To qualify for AC21 portability, a foreign national must be the beneficiary of an APPROVED labor certification application (stage 1 of the green card process), and an APPROVED I-140 petition (stage 2 of the green card process). Documentation of an approved I-140 is met by having a copy of the I-140 petition approval notice. Some people are tempted to change employers with an I-485 application pending 180 days and a pending I-140 (rather than approved I-140). This would be extremely risky and is not recommended.
I-485 application must be pending over 180 days; and
In addition to an approved I-140, to qualify for AC21 portability, a foreign national's I-485 application must be pending over 180 days. The I-485 is the 3rd/final stage of the green card process. Documentation of the I-485 application pending over 180 days is also potentially met by having a copy of the I-485 receipt notice; however, sometimes calculating the number of days an I-485 application has been pending can be complicated, particularly for individuals who filed I-485 applications in July 2007 or early August 2007, because USCIS received a record number of I-485 filings during that period and I-485 receipt notices often fail to list the correct date. In general, the date that the I-485 application arrived at USCIS should be considered the "received date" and that date should count as day 1 in calculating the 180 days.
New employment must be within the "same or similar" occupational classification.
In addition to having an approved I-140 petition and I-485 application pending 180+ days, to qualify for AC21 portability, the foreign national must have a new position which is within the "same or similar" occupational classification. USCIS has not provided regulations on this issue, but it is generally felt that "same or similar" occupational classification ties to the US Dept of Labor's job classification listed on the labor certification application, which should also correspond to a job code listed on the I-140 petition. Sometimes this analysis is very straightforward; but it can often be complicated. One recurring issue relates to a technical employee who is now eligible for a managerial position. The managerial position could arguably be in a different job classification and may not qualify under AC21 portability.
If you use AC21 portability, updating USCIS is recommended.
If a foreign national does take advantage of AC21 portability and changes employment, then USCIS recommends that the individual update the USCIS office where the I-485 application is pending. Normally the update would include a letter from the individual (or preferably the new employer) attesting to the new position, with a discussion of the new job and how it is within the same or similar occupation as the prior labor certification and I-140. Further, the AC21 portability filing should include documentation that the sponsored foreign national did work for the initial sponsoring company for the first 180 days the I-485 application was pending. Useful documentation on this issue could include payroll records and W-2s from the initial sponsoring employer.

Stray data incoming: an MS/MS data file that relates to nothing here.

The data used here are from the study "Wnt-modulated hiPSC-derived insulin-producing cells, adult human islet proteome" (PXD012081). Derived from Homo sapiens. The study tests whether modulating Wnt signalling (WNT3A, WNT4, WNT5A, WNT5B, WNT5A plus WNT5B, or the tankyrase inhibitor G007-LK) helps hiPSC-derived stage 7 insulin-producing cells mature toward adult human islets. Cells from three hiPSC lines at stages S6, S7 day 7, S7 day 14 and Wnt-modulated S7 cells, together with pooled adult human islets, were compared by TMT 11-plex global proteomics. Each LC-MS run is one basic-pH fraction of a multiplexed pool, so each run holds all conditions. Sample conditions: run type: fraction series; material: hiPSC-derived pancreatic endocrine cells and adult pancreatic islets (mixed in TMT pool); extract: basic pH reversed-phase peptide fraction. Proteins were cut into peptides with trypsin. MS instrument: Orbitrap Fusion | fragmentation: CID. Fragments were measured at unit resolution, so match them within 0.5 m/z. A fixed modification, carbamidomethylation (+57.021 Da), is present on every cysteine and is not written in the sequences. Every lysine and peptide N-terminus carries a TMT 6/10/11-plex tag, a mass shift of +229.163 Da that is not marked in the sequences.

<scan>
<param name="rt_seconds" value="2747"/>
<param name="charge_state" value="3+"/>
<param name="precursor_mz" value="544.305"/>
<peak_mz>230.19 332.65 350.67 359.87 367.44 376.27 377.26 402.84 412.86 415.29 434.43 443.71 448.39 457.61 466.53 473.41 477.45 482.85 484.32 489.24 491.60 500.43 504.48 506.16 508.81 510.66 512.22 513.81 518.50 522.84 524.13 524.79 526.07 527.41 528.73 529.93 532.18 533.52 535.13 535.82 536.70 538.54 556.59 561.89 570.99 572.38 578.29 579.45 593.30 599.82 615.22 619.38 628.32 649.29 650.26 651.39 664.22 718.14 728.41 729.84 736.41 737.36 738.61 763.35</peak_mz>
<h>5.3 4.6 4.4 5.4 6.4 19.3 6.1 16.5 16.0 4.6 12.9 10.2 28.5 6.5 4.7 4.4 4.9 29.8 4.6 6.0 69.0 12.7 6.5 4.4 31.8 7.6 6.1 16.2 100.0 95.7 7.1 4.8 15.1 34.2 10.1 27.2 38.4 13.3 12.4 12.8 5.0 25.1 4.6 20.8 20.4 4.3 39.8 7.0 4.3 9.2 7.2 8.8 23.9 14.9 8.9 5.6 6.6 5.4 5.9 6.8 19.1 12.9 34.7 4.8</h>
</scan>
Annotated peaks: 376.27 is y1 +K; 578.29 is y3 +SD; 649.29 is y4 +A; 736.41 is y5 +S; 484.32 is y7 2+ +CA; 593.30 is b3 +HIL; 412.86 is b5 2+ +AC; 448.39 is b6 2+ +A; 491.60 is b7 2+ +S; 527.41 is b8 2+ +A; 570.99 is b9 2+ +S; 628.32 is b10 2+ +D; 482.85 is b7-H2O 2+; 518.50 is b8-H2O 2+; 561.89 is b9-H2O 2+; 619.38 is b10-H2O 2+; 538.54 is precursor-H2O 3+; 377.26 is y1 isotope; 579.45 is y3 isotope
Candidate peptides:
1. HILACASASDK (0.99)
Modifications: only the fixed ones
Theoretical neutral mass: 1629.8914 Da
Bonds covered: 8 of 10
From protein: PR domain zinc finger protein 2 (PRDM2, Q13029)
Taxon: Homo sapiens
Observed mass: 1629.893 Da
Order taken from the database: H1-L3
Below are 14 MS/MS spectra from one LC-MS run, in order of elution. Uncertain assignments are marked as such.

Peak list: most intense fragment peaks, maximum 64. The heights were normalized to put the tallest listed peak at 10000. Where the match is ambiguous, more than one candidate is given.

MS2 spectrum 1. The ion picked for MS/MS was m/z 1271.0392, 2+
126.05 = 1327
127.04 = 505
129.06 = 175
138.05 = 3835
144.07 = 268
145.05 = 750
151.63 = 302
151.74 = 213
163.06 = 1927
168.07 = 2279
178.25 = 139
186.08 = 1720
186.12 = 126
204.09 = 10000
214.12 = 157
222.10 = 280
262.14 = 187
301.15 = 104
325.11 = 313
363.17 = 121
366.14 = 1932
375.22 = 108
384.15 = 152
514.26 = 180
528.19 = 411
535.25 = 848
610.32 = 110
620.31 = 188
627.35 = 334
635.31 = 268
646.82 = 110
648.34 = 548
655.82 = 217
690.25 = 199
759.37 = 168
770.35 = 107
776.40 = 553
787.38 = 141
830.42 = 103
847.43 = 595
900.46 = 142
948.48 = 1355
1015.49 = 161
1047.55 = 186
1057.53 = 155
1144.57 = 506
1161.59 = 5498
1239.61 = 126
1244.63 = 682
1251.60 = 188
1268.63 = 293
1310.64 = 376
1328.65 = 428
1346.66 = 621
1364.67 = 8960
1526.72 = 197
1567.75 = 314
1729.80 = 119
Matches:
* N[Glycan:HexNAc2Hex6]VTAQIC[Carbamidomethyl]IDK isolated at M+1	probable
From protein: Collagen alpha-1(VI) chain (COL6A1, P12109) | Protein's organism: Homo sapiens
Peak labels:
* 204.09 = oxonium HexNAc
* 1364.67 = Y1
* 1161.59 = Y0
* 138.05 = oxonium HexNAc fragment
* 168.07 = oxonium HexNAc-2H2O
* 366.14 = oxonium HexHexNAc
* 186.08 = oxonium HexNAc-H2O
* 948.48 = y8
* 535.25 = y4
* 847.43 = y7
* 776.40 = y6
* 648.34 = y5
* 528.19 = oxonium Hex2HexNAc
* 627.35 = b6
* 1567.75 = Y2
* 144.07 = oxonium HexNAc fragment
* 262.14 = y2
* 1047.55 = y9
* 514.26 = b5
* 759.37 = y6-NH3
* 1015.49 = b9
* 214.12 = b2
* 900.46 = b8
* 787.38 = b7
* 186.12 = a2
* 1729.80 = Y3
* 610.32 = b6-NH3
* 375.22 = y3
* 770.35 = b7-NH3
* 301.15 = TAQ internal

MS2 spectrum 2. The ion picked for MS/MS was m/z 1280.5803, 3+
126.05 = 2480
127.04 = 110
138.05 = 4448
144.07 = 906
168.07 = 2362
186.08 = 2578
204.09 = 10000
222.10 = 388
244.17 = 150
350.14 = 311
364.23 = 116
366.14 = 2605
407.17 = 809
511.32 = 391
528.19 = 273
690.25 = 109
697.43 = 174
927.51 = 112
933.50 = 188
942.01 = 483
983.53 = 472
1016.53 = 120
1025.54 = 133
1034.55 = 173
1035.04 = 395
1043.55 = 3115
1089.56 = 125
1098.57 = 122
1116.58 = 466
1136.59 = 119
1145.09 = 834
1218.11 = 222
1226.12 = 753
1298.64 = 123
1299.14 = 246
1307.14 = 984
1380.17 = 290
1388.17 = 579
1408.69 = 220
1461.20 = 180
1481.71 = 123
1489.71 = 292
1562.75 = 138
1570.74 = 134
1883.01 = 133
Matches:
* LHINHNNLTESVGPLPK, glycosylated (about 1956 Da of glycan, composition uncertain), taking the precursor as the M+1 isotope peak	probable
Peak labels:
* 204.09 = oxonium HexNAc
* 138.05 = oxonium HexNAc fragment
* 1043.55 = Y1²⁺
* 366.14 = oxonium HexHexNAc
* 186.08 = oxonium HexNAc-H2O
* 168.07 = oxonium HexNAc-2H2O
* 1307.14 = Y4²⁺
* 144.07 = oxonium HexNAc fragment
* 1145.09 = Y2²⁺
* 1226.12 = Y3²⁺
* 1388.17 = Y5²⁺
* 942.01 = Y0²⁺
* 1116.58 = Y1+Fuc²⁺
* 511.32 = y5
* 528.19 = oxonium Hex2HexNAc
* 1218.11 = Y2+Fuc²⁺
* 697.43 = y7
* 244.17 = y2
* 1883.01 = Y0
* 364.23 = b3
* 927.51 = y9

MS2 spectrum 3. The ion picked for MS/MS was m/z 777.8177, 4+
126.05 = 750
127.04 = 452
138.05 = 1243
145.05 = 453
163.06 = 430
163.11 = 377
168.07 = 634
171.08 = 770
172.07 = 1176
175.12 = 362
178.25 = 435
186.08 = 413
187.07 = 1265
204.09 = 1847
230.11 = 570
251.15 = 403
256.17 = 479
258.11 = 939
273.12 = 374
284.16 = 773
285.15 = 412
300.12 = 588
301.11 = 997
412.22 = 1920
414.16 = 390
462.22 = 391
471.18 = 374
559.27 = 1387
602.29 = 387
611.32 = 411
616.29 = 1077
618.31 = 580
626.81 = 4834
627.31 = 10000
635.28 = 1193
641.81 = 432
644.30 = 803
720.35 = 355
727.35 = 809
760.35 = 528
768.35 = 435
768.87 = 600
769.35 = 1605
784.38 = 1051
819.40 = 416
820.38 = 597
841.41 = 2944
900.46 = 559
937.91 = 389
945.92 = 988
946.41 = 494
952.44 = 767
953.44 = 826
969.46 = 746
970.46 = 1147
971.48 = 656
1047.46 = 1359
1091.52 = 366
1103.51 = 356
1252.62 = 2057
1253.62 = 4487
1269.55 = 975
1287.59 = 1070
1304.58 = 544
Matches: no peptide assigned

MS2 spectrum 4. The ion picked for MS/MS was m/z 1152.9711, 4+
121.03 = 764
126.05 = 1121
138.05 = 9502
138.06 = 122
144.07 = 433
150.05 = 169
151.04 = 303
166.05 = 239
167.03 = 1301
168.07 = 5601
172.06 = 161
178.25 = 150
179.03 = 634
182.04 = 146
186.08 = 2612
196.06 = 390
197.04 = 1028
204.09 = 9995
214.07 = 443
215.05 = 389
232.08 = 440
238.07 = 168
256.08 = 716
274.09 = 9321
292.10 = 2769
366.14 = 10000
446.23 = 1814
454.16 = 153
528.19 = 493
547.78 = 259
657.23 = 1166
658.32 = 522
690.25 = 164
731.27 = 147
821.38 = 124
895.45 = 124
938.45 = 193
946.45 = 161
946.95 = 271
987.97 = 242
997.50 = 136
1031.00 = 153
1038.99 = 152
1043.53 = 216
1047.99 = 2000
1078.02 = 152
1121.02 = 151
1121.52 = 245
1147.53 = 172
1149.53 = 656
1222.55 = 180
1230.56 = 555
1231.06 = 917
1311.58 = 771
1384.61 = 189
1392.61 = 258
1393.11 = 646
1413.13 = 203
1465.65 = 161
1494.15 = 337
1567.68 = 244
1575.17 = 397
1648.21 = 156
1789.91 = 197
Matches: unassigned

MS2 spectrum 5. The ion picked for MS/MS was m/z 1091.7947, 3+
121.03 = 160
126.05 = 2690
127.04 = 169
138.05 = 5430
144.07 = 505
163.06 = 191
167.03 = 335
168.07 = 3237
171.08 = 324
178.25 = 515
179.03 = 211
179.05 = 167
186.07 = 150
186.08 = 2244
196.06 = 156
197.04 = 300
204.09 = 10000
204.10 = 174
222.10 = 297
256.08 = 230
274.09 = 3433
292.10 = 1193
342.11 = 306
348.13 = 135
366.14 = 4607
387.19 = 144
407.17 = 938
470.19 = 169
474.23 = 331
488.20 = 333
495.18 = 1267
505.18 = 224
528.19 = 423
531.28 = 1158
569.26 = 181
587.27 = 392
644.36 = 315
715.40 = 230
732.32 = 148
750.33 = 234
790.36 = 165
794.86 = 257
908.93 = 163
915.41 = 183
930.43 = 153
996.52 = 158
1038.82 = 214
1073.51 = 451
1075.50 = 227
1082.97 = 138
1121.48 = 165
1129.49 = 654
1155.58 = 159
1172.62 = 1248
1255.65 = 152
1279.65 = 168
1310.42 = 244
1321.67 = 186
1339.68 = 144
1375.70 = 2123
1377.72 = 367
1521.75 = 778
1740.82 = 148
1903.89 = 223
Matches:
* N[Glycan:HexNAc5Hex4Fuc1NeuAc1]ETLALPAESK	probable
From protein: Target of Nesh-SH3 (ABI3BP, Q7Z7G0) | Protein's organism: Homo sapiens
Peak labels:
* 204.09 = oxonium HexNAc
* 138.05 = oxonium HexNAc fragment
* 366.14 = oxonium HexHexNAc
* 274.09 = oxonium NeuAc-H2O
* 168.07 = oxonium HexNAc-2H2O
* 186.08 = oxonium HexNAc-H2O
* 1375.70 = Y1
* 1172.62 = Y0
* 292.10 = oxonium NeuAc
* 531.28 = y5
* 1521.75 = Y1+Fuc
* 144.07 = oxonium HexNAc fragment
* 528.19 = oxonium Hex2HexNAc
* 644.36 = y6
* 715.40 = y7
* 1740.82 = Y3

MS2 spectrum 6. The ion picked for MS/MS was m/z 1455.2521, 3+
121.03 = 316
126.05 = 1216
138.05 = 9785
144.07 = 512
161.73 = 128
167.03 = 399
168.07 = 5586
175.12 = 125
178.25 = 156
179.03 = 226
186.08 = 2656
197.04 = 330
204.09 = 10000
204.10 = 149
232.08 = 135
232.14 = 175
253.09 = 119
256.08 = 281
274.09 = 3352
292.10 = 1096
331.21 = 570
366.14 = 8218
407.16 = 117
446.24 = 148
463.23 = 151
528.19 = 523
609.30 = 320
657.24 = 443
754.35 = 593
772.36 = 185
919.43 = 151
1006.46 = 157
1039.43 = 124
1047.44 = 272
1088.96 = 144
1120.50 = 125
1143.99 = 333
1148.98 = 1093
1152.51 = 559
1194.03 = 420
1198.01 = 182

Remember Form AR-11 if you move.
If, as a result of new employment, the foreign national moves to a new home address, then the foreign national must update USCIS of his or her new address, using Form AR-11, found at www.uscis.gov. Be sure to update USCIS for all family members with I-485 applications pending, as USCIS does mail notices directly to home addresses in the I-485 process, including eventually the I-551 permanent resident card. IMPORTANTLY, USCIS has a special (and somewhat annoying) arrangement with the US Post Office so that even if a foreign national tells the post office that he has moved, the Postal Service is PROHIBITED from forwarding mail sent by USCIS. This creates a lot of problems for people who do not know this rule.
Finally - Consider who filed a G-28 (attorney representation form).
Finally, consider who filed a G-28 for the pending I-485 application. If the G-28 attorney representation form was filed by your initial employer's attorney, then any RFE (Request for Evidence) on the pending I-485 will be sent to your employer's attorney. Even if you change employers, USCIS will still consider that initial attorney as your attorney.
Thus, it may be useful to retain an independent attorney, or use your new employer's lawyer.
Additional resources provided by the author
To analyze whether a new position is within the same or similar occupational classification, individuals might review the U.S. Department of Labor's O*NET website, here: http://online.onetcenter.org/.
Any person with a filing pending at USCIS should use the USCIS case status online system to track the filing. You can go online and register the receipt number to an email address, then when there is any action on the pending matter, you will get an email. This is the website to track cases: https://egov.uscis.gov/cris/jsps/index.jsp. The same site also provides processing times.